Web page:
The Royals opted to intentionally walk Dexter Fowler and dare Molina with the bases loaded. Molina took a slider for a ball, and then saw the cat.
“I thought it was a streaker on the field, to be honest,” Matheny said.
“You never expect animals,” Molina said. “The catcher (Cam Gallagher) told me, ‘You ever seen something like that before?’ I said, ‘Not with a cat, but with a squirrel, yes.’”
If ever Molina looks at his 2011 World Series ring he can still see the squirrel. Such a celebrated presence from the Cardinals’ 2011 championship run, the squirrel that interrupted Skip Schumaker’s at-bat in the playoffs quickly became an icon, launching T-shirts, cheers, and even a mascot for a local children’s hospital. Ownership included a silhouette of “Rally Squirrel” on the ring. So, yes, Molina has seen this before. Once the cat crossed their path, the Royals never had a chance.
Molina drove Moylan’s next pitch for his 14th homer of the season.
The cat was captured in center field by Lucas Hackmann, a member of the grounds crew. The cat appeared to bite Hackmann on the finger, and a photo of him appeared later on social media showing a bandaged finger. Hackman was taken to Barnes-Jewish Hospital for treatment and possible shots. The cat’s whereabouts were the stuff of legend. A Busch Stadium official said there were “so many different stories that I can’t even speculate.” The Cardinals did not have possession of the cat at game’s end, though they were not sure if it was left with the Humane Society of Missouri or some other group or person. Matheny said he was told by security that someone had already “claimed the cat.”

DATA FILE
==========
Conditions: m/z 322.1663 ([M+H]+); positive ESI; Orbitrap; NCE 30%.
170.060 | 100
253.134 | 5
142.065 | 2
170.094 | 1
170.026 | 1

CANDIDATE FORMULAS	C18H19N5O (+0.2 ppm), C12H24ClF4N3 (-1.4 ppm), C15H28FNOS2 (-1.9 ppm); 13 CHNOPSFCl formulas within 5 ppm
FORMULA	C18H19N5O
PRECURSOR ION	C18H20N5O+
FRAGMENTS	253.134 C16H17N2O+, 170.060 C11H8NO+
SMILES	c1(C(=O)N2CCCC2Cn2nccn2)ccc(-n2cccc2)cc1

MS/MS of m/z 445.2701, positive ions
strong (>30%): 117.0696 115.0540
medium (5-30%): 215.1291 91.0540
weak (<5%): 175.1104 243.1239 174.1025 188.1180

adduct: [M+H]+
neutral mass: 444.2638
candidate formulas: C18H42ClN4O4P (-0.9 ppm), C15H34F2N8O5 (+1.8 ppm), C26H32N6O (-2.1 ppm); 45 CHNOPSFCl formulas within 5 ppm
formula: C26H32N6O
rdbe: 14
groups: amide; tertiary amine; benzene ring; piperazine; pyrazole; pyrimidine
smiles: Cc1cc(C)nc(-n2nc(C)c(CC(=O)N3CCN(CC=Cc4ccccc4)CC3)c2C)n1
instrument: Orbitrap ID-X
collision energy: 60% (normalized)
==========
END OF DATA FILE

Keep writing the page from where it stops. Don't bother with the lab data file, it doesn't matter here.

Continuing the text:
It’s not clear if the cat was just a stray, trying to find its way, and scurrying around Busch Stadium hoping for direction.
Like, you know, a metaphor.